Kevin Bain reviews Patrick Kingsley's new book on the European refugee odyssey — 'their desperation will ultimately prove stronger than our isolationism'.
PATRICK KINGSLEY'S account of the 2015 refugee exodus from seventeen countries to Europe is racy reading in an ‘epic and personal’ style — as his publisher promises. Kingsley was the Guardian's immigration correspondent, reporting on refugees and migrants, people smugglers and traffickers. Nothing turns out to be simple and wicked problems abound in the refugee policy area.
While much of Europe was unwelcoming, Sweden and Germany were refugee-friendly and became preferred destinations — which caused a new wave of arrivals to the Greek islands. The result was a policy step back and an increase in temporary visas. Some suggest improving conditions in the home region as an obvious remedy for underdevelopment, but Kingsley tells us (p40) that studies show a small increase in GDP in a poor country will cause an increase in emigration, as higher income people in a failed state are more able to pay people smugglers.
If the answer for the persecuted Rohingya people is to repeat in Burma (Myanmar) the type of departure arrangements with the Vietnamese government of the late 1970s, it would facilitate the Government’s ethnic cleansing objectives.
The U.N. calls traffickers kidnappers or pimps, but smugglers come in shades of grey. While the default option, they can include governments, as we know in Australia, with motivations ranging from commerce to group solidarity. After Egypt’s President Morsi was ousted in 2013, Syrian refugees were unwelcome and were smuggled to Europe by Syrian networks in Egypt.
Labelling people as asylum seekers, refugees or migrants has undertones about their right to move, so Kingsley supports the neutral word "migrant" because 'it defines them by what they’re doing ... rather than why they’re doing it'. He estimates 25 per cent of them are fleeing poverty, not persecution, and NGO statements and reportage in Europe often use the phrase “mixed migration”.
In practice, some who move for better life chances actually become refugees. A stable Libya offered employment up to 2011, but later migrants from the south entered a danger zone with no way back. Slavery and ransom raising was rife, with no police worthy of the name, so their new status as asylum seekers and their flight to Europe became unavoidable. The two rival governments seem to have become three as the Libyan nightmare continues. Increasing political tensions in Italy are driving renewed attempts – with UNHCR support – to stop the people flow. The UNHCR puts the current flow at 50 per cent for economic migrants into Libya, many of whom take boats to Europe.
Wars and civil conflict probably are more important proximate drivers of people movements in our region, but this is a useful discussion of language. Some refugee supporters argue that fear will always defeat facts and the insider-outsider discourse of governments and their allies can be undermined by a communications strategy of psychological “framing”.
Certainly, in Europe, the problem is sensitivities to border transgressions, rather than “invading hordes”. The people movement is primarily within Middle Eastern countries and the million people travelling to Europe in 2015 were few in relation to its 500 million residents. The current loss of momentum for now by the political Right is partly a reaction against Trump but, absent solutions, it may rise again. The toxic ethno-nationalism of today makes open borders just an interesting thought experiment.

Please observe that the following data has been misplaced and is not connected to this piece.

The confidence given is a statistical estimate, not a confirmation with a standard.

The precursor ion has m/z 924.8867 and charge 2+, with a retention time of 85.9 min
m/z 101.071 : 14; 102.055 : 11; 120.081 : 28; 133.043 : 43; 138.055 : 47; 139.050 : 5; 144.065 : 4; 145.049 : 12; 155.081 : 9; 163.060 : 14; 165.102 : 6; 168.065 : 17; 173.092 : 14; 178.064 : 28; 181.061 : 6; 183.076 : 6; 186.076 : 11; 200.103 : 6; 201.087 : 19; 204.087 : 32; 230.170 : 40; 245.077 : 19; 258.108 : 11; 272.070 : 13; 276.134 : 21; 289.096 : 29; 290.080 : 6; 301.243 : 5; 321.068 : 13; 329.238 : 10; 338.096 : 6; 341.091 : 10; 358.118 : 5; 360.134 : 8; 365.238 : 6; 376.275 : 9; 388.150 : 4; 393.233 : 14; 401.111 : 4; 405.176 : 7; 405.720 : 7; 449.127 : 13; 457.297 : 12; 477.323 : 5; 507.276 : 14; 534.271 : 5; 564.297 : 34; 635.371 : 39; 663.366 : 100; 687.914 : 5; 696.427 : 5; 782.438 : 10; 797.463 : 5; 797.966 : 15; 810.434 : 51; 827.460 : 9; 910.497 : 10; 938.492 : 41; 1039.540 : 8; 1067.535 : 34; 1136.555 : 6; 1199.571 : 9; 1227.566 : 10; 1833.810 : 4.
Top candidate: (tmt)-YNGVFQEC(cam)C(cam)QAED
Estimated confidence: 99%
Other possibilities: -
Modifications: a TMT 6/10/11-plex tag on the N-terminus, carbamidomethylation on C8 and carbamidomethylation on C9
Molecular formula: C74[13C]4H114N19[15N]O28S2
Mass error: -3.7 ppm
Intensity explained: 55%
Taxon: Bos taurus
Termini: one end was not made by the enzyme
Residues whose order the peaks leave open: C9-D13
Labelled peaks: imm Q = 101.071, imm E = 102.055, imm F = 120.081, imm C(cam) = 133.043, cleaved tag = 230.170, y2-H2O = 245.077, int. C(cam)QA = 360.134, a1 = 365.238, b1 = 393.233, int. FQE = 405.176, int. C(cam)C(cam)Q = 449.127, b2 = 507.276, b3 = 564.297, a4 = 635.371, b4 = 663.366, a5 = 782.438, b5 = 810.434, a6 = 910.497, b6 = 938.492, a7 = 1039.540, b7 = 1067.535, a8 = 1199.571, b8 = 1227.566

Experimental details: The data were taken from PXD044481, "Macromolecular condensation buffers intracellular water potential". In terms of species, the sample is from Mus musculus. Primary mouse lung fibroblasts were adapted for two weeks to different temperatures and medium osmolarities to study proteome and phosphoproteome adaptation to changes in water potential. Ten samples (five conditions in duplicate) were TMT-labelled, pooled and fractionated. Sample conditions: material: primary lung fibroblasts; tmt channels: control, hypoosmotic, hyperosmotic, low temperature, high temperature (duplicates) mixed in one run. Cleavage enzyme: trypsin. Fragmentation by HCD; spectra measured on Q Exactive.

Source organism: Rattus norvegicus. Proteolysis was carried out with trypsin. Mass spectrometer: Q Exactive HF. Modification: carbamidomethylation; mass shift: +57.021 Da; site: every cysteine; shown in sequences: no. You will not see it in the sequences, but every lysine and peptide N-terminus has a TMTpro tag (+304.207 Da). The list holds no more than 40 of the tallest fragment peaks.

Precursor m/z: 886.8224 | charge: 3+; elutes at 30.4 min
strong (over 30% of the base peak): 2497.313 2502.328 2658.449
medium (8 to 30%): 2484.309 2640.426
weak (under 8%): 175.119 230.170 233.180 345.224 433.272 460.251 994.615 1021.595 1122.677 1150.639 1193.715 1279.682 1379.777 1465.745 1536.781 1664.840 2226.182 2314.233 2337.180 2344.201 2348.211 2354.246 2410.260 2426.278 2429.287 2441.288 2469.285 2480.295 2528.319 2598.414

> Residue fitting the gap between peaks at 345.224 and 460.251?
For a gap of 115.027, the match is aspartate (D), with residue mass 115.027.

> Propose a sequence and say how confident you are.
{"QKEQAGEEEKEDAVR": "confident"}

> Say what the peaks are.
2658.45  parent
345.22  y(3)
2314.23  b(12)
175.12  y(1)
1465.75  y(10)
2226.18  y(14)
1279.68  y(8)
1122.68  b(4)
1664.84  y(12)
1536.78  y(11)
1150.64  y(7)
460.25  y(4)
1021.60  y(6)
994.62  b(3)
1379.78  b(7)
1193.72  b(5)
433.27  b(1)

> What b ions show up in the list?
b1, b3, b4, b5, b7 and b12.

Climate change is argued as the drying out of the “fertile crescent” in the Middle East, causing 5 million people to exodus from Syria in 2015-16, but the Refugee Convention is not designed for environmental refugees. Despite the evil deeds of people smugglers, the situation is so bad for Syrians they trust the sea more than the land. Those who are desperate enough to traverse deserts, seas and battlegrounds can’t be stopped. Fences and naval patrols only divert them to more porous borders. Leaving home is breaking the leash and many are prepared to die while trying for a better life.
Does Kingsley have solutions? Not if your definition is ending the flow of refugees. He says, 'their desperation will ultimately prove stronger than our isolationism', and policymakers will have to work out how to absorb them into European society. Massive resettlement in Europe now and in the long term would stem the flow and make the transit countries more relaxed about making life tolerable by extending social and work rights.
Are there special insights for us? The savings through scaling down the island prisons could be switched to the UNHCR, which would increase by five times the UNHCR budget for SE Asia. What a substantial improvement in deserving people’s lives that could deliver, while decreasing the urge to get on boats.
Politicians who cry crocodile tears about drownings while showing little concern about the damage they inflict on innocent people by slashing aid budgets have failed their own integrity test.
'The New Odyssey: The story of Europe’s Refugee Crisis', by Patrick Kingsley, is published by Guardian Books and Faber & Faber, 2016, 350 pages, $29.99.
This work is licensed under a Creative Commons Attribution-NonCommercial-NoDerivs 3.0 Australia License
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